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"TLD-first domain-like identifiers" is a mouthful but that's all I can come up with.

I've seen these used in various places over the years and wondered what the history/reason behind this convention is, since you might be forgiven in thinking that there is one true way to mention a domain.

I don't use Java but I recall from poking around that namespaces are often done like this:


A specification file for a "Launch Agent" on Mac OS X:


A preferences file on Mac OS X:


Why is the TLD first? Is it just hierarchical pedantry like UK vs. US date formats?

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BTW, I think of it as "reverse domain notation" but according to this Wikipedia page: en.wikipedia.org/wiki/Reverse-DNS it's called "reverse domain name system". – Avi Flax Sep 6 '10 at 13:20
up vote 4 down vote accepted

For the case of Java, the packages correspond directly to directory hierarchy, and it makes far more sense for the directory hierarchy to be rooted at the most general, rather than the most specific, domain identifier. Also, when reading off directory hierarchy, it is most common to read it from the top down. So I'd say the convention of flipping the order of domain components makes sense there.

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+1 for this: "... it makes far more sense for the directory hierarchy to be rooted at the most general, rather than the most specific ..." – jensgram Sep 6 '10 at 13:07

In Java and other programming languages, the package identifier dictates how the directory hierarchy of the project is.

So if you have two packages com.stackoverflow.server and com.stackoverflow.client, you'll end up with this directory layout:


which is good and logical, while the other way around would give you


which is impratical.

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This applies to .class files, not to the sources. You can have your source organized as com/stackoverflow/client but write client.stackoverflow.com as package. Most IDE's will complain but compile anyway ... No good practice, but good to know. – PeterMmm Sep 6 '10 at 13:49
+1, didn't know that – Giacomo Sep 6 '10 at 16:16

Its a way of using a globally unique name as the prefix to all your namespaces and thus keep all your namespaces private to the globally unique name.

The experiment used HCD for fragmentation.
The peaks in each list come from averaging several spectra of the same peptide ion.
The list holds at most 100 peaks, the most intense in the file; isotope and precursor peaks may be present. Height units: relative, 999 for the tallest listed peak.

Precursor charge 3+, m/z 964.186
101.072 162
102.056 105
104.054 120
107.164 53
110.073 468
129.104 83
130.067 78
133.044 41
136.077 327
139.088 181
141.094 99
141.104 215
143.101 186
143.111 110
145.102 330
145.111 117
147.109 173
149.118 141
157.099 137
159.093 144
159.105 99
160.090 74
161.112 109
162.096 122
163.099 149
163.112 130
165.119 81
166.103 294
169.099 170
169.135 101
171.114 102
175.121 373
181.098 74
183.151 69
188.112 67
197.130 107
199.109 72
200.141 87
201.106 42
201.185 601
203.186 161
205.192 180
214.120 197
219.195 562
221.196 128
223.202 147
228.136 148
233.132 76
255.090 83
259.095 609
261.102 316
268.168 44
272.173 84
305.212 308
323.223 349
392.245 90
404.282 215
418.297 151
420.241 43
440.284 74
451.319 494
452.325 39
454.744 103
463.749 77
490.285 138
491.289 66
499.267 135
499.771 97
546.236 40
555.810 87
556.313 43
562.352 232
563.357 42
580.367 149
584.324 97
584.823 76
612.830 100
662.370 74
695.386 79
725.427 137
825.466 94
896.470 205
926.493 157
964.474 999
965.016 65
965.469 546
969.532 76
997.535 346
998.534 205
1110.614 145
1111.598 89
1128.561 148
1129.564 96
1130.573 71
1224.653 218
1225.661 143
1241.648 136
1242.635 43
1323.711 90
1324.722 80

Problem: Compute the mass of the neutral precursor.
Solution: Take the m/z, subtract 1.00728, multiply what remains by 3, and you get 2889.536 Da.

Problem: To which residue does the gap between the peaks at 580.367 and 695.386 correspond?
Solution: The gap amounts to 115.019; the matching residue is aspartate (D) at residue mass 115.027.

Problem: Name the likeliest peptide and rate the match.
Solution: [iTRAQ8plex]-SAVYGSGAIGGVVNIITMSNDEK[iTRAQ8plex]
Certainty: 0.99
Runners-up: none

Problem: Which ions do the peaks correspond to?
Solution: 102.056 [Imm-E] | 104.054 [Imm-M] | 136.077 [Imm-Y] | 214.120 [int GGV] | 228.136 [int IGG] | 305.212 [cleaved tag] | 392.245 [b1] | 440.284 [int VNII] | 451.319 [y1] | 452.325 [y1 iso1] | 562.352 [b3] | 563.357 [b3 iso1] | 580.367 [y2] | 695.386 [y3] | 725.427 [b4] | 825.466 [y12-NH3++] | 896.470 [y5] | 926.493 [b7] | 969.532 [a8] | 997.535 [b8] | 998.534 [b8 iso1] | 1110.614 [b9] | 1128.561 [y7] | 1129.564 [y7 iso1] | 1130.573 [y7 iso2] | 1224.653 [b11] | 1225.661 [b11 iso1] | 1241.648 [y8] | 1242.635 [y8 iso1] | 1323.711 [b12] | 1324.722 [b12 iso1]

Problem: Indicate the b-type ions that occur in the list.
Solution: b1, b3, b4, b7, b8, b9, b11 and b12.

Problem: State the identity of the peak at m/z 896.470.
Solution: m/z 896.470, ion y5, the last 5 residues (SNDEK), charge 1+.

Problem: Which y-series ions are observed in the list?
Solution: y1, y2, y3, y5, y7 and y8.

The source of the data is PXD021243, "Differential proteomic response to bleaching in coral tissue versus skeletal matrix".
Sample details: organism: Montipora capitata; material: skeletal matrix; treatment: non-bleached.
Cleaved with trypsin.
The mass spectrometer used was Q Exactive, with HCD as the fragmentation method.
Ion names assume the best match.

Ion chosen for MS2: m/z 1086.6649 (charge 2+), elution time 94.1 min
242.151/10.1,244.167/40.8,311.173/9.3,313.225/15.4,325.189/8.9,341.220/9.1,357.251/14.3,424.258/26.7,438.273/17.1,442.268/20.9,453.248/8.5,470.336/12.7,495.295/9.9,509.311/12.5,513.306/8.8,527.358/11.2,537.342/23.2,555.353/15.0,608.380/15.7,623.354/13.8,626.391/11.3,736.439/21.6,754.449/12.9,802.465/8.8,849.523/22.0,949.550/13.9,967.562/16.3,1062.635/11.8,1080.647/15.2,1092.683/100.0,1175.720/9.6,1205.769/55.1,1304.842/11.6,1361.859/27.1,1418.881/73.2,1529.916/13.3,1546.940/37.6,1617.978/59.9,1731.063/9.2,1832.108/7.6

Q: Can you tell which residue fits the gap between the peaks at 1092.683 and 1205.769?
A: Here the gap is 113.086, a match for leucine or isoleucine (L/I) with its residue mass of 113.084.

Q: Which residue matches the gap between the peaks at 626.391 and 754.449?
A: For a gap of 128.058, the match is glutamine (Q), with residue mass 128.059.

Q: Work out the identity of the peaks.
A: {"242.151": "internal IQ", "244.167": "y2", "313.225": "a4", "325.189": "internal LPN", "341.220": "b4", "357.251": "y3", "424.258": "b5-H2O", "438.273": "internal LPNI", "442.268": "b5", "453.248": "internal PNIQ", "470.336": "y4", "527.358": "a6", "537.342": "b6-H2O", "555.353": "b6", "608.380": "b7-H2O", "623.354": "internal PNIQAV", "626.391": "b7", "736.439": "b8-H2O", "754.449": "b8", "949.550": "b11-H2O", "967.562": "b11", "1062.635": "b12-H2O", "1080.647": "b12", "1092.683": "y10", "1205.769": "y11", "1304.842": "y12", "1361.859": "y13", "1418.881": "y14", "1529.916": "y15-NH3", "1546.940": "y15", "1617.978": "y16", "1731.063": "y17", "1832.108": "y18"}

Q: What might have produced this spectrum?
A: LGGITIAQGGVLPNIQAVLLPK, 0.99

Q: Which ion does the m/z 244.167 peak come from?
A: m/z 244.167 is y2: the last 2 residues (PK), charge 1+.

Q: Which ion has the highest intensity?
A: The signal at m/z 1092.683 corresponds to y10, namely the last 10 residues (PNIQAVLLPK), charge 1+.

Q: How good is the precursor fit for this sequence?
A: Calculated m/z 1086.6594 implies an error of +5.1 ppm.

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In sience, notation is normally started with the most significant bit of information, to make ordering and grouping of the information easier. The TLD is the root of the domain structure and thus the most significant bit of information. So it makes sense to structure the packages this way. Sure, it doesn't matter if it's com.example.mypackage or example.com.mypackage. But SUN decided to prefer the more sientific way.

Regarding the date format, be aware that there is an ISO describing an "interchange format" as: YYYY-MM-DD
It's the same scheme, because the year is the most significant part, followed by the Month and Date.

So, when looking from this point, the one who is using the "wrong" notation is the DNS system itself. But I think they tried to optimize the whole thing for parsing of an url (e.g. The "www" first, to indicate a WebServer)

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It's a bit subjective. You can be used to conventions like "stackoverflow.com", and wonder what the heck all this "com.apple" stuff is about. Or you can be a programmer with years of experience and stuff like "System.out" could be the most natural thing for you.

com.apple is like saying "look into the com domain, inside this, look for apple".

apple.com is like saying "look for apple, which can be found in the com domain".

So it all depends on the environment/situation you're using. Just my two cents!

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No, it's not pedantry, it's to create a namespace.

There might be other 3 party developers/programs/etc. that also could create a iTunesHelper.plist or a SQLRunner.java class. You prefix these with your own namespace, e.g. your domain name to create a reasonably unique name so com.oracle.SQLRunner.java is different and doesn't clash with org.postgresql.SQLRunner.java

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I know the benefit of namespaces, it's the order of the units (e.g. com comes first) that was in question :-) – xyz Sep 6 '10 at 13:03
It's a practical convention to place the most significant units to the left. we do that in e.g. phone numbers, numeral systems, filesystem hierarchies, most taxonomy system goes from left to right (Though DNS does not.) – nos Sep 6 '10 at 13:18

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